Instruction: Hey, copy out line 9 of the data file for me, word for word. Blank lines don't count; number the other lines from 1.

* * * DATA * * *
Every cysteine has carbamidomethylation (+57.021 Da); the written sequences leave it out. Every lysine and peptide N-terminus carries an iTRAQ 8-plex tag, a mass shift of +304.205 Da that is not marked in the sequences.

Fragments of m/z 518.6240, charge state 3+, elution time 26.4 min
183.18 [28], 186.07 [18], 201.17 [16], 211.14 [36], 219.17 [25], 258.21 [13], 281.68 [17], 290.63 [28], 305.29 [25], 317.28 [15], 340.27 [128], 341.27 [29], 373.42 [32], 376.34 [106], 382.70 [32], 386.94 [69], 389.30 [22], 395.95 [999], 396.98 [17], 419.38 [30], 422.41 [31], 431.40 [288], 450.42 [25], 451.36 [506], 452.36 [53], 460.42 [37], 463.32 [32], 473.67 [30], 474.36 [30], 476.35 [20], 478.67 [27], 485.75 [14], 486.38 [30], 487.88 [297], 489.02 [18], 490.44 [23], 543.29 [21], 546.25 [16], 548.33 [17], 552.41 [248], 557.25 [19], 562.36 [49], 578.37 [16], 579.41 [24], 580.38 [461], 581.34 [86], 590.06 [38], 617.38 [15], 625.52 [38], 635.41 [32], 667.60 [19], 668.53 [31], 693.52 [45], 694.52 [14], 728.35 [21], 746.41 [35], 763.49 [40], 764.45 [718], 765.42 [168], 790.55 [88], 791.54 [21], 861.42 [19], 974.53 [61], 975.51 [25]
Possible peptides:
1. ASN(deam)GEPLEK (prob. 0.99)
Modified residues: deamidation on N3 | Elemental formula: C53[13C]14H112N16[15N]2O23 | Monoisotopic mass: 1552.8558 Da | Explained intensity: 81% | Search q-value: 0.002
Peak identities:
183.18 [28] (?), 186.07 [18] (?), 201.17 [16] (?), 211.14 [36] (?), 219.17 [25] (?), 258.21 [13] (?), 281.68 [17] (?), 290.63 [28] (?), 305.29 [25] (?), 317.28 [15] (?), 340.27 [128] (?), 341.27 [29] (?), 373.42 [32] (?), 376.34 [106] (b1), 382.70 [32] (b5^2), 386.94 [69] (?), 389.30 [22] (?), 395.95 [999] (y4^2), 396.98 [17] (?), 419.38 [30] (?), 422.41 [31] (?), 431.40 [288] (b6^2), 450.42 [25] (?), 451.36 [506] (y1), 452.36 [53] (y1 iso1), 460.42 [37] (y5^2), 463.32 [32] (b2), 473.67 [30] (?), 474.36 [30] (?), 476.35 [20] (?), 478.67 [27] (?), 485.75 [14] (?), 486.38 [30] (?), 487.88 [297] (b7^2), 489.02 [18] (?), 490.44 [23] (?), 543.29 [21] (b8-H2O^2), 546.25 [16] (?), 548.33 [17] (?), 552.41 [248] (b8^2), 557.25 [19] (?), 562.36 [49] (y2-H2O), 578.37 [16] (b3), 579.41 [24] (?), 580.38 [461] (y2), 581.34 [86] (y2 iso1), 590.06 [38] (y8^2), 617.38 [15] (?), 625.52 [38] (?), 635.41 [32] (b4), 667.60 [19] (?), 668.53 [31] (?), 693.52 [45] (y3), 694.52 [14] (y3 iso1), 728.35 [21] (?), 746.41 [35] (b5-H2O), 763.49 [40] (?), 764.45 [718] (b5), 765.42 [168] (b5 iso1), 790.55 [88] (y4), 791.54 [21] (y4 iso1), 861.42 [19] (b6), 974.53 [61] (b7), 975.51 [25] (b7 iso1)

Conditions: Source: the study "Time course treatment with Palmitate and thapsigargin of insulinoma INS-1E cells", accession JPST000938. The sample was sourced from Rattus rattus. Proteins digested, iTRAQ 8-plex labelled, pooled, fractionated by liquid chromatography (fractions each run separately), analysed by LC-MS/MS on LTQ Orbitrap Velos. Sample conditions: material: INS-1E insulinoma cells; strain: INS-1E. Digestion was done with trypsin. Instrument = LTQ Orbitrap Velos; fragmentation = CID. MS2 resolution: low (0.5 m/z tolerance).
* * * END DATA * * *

Conditions: Source: the study "Time course treatment with Palmitate and thapsigargin of insulinoma INS-1E cells", accession JPST000938. The sample was sourced from Rattus rattus. Proteins digested, iTRAQ 8-plex labelled, pooled, fractionated by liquid chromatography (fractions each run separately), analysed by LC-MS/MS on LTQ Orbitrap Velos. Sample conditions: material: INS-1E insulinoma cells; strain: INS-1E. Digestion was done with trypsin. Instrument = LTQ Orbitrap Velos; fragmentation = CID. MS2 resolution: low (0.5 m/z tolerance).